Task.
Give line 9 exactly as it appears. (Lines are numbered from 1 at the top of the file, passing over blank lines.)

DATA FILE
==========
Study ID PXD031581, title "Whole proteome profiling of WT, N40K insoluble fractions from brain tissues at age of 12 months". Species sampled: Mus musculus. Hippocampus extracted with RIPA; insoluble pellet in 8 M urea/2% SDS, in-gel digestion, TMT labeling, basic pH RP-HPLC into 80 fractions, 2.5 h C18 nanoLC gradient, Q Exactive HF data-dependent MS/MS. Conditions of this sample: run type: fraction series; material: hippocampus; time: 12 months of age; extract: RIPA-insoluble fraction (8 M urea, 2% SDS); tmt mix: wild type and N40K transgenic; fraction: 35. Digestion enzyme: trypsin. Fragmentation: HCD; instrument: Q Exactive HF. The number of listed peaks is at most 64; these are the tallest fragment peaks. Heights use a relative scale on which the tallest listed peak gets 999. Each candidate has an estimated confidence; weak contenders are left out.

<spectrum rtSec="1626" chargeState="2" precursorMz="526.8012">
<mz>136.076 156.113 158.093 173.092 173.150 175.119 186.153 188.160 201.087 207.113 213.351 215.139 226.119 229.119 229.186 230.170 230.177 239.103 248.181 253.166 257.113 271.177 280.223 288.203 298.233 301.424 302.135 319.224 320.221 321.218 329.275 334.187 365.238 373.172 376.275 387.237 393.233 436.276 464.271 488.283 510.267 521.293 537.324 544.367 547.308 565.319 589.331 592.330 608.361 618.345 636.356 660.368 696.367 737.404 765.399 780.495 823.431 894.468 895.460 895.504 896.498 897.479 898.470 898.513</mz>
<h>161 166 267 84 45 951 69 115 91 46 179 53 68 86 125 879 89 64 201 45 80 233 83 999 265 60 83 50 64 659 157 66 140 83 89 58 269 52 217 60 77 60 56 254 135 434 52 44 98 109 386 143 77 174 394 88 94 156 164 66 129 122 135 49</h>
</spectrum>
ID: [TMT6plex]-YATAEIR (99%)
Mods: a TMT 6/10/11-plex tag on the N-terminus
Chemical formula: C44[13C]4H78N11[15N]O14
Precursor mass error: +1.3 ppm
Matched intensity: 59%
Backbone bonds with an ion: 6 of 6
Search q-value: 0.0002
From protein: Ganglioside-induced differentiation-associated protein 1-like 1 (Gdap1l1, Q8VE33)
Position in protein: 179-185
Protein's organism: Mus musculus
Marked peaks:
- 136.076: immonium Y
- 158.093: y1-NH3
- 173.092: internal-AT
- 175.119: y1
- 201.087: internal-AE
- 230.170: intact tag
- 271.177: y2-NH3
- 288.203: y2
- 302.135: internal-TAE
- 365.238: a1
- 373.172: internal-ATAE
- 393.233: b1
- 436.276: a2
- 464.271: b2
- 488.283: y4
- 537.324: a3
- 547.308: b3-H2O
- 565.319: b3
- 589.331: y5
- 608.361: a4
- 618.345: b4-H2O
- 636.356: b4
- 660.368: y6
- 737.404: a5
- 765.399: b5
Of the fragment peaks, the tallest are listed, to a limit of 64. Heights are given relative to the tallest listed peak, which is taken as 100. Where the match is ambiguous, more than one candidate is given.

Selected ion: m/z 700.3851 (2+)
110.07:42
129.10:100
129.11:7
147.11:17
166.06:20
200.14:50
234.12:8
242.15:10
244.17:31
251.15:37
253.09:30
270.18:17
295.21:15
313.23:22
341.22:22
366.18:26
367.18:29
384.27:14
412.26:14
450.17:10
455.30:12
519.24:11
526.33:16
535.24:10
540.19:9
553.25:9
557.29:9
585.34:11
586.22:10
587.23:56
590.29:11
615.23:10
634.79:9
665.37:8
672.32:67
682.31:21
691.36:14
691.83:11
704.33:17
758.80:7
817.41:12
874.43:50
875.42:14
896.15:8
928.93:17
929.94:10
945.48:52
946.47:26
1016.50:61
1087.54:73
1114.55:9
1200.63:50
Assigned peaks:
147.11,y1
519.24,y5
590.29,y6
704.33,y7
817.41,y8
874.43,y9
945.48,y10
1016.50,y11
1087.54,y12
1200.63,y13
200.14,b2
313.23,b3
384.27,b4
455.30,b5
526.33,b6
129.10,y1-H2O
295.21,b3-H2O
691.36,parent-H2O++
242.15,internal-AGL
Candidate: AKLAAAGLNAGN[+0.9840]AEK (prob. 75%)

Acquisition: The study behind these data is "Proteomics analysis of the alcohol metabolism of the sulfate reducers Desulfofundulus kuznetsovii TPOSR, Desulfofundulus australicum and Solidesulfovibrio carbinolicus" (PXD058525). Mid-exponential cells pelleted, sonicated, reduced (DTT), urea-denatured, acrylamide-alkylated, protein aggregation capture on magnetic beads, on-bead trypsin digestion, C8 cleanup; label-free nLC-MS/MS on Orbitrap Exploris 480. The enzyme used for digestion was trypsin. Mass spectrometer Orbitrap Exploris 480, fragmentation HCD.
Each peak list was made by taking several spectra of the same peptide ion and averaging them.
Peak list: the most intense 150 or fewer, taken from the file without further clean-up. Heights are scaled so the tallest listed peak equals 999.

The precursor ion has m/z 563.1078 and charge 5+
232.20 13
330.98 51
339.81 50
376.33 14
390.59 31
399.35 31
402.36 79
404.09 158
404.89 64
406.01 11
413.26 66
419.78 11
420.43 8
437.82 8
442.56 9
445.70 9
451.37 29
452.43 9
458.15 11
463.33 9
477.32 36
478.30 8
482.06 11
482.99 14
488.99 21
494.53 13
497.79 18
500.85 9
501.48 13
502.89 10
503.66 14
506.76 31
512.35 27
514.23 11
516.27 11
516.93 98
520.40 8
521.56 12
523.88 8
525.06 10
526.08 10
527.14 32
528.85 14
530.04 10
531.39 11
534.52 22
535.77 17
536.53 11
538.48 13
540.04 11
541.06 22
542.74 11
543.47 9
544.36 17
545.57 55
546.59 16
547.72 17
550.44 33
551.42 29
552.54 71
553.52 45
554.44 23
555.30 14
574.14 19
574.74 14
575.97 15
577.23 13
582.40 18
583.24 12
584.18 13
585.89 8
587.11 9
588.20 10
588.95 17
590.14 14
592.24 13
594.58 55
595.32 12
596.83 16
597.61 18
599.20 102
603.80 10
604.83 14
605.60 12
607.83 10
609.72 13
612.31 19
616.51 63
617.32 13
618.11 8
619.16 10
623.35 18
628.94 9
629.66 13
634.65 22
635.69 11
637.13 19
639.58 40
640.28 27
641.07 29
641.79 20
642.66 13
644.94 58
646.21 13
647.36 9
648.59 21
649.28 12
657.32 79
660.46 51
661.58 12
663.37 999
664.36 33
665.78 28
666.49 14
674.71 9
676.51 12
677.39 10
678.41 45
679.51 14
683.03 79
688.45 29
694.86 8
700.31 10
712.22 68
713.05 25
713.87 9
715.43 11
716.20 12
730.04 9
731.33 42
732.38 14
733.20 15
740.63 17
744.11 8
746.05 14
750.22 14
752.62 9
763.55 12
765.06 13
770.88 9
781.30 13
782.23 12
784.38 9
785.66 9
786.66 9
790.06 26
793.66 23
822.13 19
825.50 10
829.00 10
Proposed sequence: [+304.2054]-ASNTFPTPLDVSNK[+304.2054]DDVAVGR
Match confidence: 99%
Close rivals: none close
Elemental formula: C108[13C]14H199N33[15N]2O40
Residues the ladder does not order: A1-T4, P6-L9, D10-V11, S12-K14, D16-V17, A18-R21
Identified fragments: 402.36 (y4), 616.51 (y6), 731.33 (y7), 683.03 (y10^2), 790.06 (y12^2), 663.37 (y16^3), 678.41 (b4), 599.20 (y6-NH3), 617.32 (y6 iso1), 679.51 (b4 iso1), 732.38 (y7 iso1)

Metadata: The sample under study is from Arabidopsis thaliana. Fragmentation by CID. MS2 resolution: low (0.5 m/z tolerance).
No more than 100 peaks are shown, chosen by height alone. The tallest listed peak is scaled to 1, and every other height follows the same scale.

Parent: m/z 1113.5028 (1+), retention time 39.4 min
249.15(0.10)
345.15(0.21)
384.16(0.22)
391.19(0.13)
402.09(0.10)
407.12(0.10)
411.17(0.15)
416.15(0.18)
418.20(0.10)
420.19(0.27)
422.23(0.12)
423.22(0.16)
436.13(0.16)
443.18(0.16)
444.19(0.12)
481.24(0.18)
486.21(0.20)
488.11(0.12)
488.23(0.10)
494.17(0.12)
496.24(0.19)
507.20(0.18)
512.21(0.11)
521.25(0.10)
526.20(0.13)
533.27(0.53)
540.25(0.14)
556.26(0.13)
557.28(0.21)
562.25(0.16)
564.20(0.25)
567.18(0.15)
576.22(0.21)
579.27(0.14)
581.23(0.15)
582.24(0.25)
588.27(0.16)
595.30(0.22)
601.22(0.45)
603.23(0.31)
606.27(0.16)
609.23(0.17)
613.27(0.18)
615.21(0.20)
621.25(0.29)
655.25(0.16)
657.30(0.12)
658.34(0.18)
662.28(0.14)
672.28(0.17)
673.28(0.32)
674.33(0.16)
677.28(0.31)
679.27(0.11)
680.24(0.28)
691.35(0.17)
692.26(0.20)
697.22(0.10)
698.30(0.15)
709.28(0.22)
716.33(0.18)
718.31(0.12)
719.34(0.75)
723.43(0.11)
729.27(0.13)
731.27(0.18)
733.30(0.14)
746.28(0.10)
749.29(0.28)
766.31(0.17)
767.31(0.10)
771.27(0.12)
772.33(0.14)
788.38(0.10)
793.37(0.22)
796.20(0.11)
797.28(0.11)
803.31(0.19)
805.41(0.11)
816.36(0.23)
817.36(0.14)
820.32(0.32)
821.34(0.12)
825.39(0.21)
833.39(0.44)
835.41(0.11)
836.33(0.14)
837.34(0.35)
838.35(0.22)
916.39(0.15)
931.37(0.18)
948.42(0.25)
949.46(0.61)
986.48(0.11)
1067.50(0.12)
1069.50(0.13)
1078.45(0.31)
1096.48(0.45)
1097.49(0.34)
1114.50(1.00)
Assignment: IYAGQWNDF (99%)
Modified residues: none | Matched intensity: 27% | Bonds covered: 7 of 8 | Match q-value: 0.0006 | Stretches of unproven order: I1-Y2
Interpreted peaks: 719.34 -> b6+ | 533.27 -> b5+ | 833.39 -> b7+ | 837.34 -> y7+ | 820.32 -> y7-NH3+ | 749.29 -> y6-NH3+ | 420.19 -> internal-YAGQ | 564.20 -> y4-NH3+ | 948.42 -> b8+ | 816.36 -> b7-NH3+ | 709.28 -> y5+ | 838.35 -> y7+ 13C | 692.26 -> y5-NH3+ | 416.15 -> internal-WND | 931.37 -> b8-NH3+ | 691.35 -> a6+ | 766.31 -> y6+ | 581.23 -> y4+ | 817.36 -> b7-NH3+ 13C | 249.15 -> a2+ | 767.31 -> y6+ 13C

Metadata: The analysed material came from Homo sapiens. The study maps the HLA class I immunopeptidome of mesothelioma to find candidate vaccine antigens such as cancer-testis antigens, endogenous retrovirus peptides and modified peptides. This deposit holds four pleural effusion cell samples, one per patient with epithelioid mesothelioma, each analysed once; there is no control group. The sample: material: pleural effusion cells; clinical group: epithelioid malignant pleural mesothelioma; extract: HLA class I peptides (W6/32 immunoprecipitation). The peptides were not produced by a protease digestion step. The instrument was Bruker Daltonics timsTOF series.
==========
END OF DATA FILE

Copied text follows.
Precursor mass error: +1.3 ppm